Oct

12

Homecoming, from Bo Keely

October 12, 2016 |

 The thrill of coming home has never changed.

Homecoming is an annual tradition in the United States. People, towns, and particularly high schools come together, usually in early October, to welcome back alumni and former residents. It is built around a central event, such as a banquet, parade, and, most often, a game of football.

The field lights drew me from deep in the desert where I'd been hiking all day. I stared long and hard and was taken back to my last visit seven years ago at the Blythe, CA high school homecoming. I was a newly fired sub-teacher at the high school – the most treasured by the students and teachers echoed their evaluations – after dismissal for trying to stop a playground war. In California a teacher is expected to stand back and let kids clobber each other.

Why not? I drove toward the field lights. I was curious to discover how the rules of engagement had changed.

The last time, in about 2009, I had sat on the opposing side bleachers to avoid the embarrassment of the kids standing and cheering when I entered the barbed wire perimeter, way out by the cotton and cow pastures, onto the sidelines. It was 90 degrees at 7pm at the kickoff, and the opposing team bench warmers sat after the pledge of allegiance as the kicker teed up the ball. A hissing and chugging behind me drew my attention from the field, as the city insect fogging machine bumped along directly behind the rival team bleacher and fogged them with insecticide. Tackles and guards puked, a cheerleader fell to the ground in convulsions, and hot, dead bugs rained on the visiting families' hair like Briylcream.

By the time the visiting team recovered from the exterminator, they were down 13-0 and never recovered. The Blythe Yellow Jackets won the homecoming.

But now, seven years later, a new stadium had been built with a perimeter chain link fence that prevented the fogging truck from entering. Brawley high school, my new home, was the visiting team. Clear headed, the Wild Cats took the ball to the goal posts every time in the first quarter, holding the Yellow Jackets to zero yardage as the first quarter gun shot. Final score, as Brawley started substituting everyone but the water boy from the bench: Brawley 35 – Blythe 0.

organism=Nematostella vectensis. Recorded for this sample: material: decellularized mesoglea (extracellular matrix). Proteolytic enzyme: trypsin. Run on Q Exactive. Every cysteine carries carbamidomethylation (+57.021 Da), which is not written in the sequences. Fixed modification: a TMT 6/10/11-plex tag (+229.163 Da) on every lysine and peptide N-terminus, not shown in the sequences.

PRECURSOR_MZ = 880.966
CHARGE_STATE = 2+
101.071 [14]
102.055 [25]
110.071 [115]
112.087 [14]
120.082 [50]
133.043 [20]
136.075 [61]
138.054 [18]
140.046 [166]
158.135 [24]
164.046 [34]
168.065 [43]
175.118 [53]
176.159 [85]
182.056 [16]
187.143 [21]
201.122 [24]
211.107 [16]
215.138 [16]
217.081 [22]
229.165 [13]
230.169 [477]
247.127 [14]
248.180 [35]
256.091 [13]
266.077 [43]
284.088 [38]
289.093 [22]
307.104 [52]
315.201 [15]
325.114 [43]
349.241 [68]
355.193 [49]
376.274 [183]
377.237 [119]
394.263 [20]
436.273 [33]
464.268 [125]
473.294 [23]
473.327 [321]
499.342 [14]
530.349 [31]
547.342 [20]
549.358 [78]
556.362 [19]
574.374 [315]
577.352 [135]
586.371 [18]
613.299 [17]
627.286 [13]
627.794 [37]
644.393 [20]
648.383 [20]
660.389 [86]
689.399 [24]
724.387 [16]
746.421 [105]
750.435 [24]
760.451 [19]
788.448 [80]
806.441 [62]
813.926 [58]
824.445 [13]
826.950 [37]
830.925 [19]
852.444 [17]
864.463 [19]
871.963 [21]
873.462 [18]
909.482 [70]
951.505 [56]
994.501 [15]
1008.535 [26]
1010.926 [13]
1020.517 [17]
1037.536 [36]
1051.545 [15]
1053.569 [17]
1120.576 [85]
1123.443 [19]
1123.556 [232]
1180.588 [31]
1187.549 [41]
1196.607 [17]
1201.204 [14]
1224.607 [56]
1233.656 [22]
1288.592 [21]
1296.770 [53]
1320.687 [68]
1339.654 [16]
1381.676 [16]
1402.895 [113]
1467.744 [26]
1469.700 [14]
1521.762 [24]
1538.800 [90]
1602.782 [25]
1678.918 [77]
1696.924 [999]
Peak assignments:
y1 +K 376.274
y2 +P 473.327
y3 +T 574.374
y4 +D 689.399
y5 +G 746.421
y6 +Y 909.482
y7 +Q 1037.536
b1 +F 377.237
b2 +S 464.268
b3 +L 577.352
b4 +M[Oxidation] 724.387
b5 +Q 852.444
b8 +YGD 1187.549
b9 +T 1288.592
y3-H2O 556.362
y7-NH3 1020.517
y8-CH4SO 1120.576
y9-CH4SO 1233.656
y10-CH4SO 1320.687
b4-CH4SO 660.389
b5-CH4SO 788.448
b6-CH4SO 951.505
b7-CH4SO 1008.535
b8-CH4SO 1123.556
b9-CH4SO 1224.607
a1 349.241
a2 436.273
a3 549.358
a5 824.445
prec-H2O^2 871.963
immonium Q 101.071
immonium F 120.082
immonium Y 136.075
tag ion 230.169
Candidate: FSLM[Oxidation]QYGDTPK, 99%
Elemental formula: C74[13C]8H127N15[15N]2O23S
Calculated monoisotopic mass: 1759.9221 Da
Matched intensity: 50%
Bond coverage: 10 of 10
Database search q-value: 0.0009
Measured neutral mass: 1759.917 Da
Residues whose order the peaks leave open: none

Blythe had lost its cheating edge.

The student body had changed dramatically since I taught in every room on campus for almost ten years. They were overweight, listless, and lacked the usual spark in desert kids' eyes. They were soulless fans.

It was good to leave for my new home.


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  1. William Hotchkin on October 25, 2016 5:15 pm

    Steve, Jason Hotchkin my son is moving to Weston, Conn. Needs a real estate person. Can your friend Victor put someone on to him. His phone number is 717 357-9700. jrhotchkin@gmail.com . Jason.hotchkin@midlanticmachinery.com . He’s being transfered to NY for LaGuardia project and others. He’s a Komatsu satelite control expert. Wife, 3 kids, pay range +/- 100,000.00 Same employer, different Ehrbar is the New York side. Call me 864 325-7020 or e-mail williamhotchkin@netscape.net. Our family is origionally from Guilford.(1740) Matt almos go a Yale assistant soccer coach job, to bump him to a Division I job. Thanks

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